A functioning economy needs stable prices but in times of hyperinflation when a currency changes in value hour by hour, businesses often can't cope. (Andres Stapff/Reuters)

One comparison that works is created by its opposite, hyperinflation — that extraordinary collapse in the value of money usually caused by mismanagement by a country's treasury.

The classic case was prewar Germany where ultimately people required wheelbarrows of paper currency to transact everyday business.

It is well known that stable pricing is essential to a healthy economy. 

The destabilizing effect of changing prices will be familiar to Canadians who have lived in places like Brazil or Zimbabwe where merchants used chalk boards to update on an hourly basis.

In those places, the U.S.dollar appeared to people trading the local currency similar to the way bitcoin has appeared this year, soaring higher and higher with no prospect of decline.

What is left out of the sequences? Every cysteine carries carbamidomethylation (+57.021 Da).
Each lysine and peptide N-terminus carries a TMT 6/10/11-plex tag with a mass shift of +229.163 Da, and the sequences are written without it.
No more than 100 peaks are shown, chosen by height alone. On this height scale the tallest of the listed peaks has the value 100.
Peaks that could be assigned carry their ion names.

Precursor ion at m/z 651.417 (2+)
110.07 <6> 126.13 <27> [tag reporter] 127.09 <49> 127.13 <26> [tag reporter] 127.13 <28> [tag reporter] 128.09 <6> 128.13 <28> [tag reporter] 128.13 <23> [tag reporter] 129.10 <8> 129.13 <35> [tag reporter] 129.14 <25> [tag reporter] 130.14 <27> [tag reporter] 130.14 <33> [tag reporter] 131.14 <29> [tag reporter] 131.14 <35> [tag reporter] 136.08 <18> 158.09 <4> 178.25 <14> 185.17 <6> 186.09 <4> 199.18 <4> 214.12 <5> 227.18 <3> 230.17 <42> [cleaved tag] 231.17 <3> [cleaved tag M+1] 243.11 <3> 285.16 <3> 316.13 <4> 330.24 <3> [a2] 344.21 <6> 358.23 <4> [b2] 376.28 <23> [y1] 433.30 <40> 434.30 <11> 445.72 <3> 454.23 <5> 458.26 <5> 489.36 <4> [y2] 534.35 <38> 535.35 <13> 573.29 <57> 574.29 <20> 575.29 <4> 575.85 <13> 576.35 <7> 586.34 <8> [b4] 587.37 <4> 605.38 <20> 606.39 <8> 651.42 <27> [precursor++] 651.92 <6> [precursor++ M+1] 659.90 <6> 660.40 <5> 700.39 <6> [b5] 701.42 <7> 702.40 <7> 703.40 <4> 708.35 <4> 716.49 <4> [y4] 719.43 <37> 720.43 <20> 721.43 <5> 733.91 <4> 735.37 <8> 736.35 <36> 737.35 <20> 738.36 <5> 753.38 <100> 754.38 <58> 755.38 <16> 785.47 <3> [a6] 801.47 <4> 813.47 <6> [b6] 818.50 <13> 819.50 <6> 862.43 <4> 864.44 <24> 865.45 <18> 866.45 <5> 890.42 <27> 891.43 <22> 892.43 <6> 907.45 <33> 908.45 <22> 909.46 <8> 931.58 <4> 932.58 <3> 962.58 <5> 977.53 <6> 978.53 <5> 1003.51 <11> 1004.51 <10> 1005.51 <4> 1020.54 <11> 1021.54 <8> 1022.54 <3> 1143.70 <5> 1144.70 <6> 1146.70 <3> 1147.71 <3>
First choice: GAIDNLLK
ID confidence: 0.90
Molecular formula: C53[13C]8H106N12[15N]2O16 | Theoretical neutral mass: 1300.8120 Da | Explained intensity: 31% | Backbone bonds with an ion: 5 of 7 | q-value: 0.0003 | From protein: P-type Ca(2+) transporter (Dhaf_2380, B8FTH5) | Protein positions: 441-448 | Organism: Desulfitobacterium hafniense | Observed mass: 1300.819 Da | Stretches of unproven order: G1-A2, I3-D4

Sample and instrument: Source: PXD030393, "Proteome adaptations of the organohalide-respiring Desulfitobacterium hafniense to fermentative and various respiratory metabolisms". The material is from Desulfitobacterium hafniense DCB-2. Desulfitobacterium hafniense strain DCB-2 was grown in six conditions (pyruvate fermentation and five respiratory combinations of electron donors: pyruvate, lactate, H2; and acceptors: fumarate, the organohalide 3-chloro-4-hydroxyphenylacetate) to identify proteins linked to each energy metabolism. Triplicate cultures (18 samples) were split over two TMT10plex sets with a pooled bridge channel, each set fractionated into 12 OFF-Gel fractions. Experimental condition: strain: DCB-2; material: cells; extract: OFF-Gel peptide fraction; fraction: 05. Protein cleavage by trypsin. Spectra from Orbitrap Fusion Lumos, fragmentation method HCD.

If that is the correct model for what we are seeing now, then all the world's fiat currencies are collapsing while bitcoins retain their true value.

The tulip mania

But there is another time when we have seen exponential curves like the bitcoin graph above.

That has been during periods of speculative madness, such as the famous tulip mania in the Netherlands where people who hardly knew their tulip from their onion were buying up bulbs in the certainty they would become rich. Of course, that ended badly.